As a result of a volcanic eruption from Mount Agung, Bali’s Ngurah Rai International Airport shut down at 7am on Monday, stranding more than 5,000 travelers.
The volcano’s alert status was raised to the highest level on Monday and the exclusion zone was extended after Agung belched thick gray smoke more than two miles into the sky early this morning, prompting fears of a much larger eruption, volcanologists said.
The airport will be shut down for at least 24 hours—so until Tuesday at 7am—then the airport’s status will be reevaluated every six hours thereafter before it is allowed to reopen.
Three domestic airlines servicing Bali’s airport were impacted by the shutdown, including Garuda Indonesia, AirAsia, and Lion Air. Between the three airlines, there were meant to be 13 departing flights (1,491 passengers) and 15 arrivals (1,032 passengers), according to data released by airport manager Angkasa Pura I.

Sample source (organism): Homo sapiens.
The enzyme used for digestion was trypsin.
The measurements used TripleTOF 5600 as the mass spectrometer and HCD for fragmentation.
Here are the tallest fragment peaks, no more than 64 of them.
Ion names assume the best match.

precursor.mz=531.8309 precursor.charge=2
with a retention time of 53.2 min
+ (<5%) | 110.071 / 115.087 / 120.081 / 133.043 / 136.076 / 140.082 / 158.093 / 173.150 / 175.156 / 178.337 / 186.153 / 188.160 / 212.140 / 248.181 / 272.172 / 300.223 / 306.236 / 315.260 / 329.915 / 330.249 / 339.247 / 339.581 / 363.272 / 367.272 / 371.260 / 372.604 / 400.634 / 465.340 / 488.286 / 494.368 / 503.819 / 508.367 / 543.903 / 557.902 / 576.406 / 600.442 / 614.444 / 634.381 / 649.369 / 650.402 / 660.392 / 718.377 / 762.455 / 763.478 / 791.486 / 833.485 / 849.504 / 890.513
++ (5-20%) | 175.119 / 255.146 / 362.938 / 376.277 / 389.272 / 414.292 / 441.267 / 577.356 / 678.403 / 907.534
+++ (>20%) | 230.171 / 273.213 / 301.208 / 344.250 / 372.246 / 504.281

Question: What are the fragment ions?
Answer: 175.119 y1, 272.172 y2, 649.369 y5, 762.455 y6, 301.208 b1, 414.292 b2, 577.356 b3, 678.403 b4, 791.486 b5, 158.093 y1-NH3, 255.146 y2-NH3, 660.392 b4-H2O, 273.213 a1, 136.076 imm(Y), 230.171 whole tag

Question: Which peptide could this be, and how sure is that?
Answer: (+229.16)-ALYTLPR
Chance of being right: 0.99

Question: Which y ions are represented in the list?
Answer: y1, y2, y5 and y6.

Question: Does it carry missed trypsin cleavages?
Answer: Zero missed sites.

While for international airlines, at least eight airlines providing 26 departing flights and 22 arrivals were affected, including Cathay Pacific, Cathay Dragon, Virgin Air, AirAsia, Lion Air, KLM, JetStar, and Philippine Air.
“As for international departures, the number of passengers is 3,698 people,” said airport spokesman Arie Ahsanurrohim.
Together with domestic flights, that makes an estimated 5,189 stranded passengers. A post to Instagram shows the usually bustling airport looking like a ghost town.
Given the situation the hashtag #stuckinBali is trending again (it was big in 2015 when Mount Rinjani similarly stranded thousands), with holiday-makers posting pictures of their extended vacations thanks to Agung.
We’ve got to sympathize with them, because an extended stay in Bali means more time and money spent, especially if you’re not covered by insurance, but there are worst places to be stuck after all.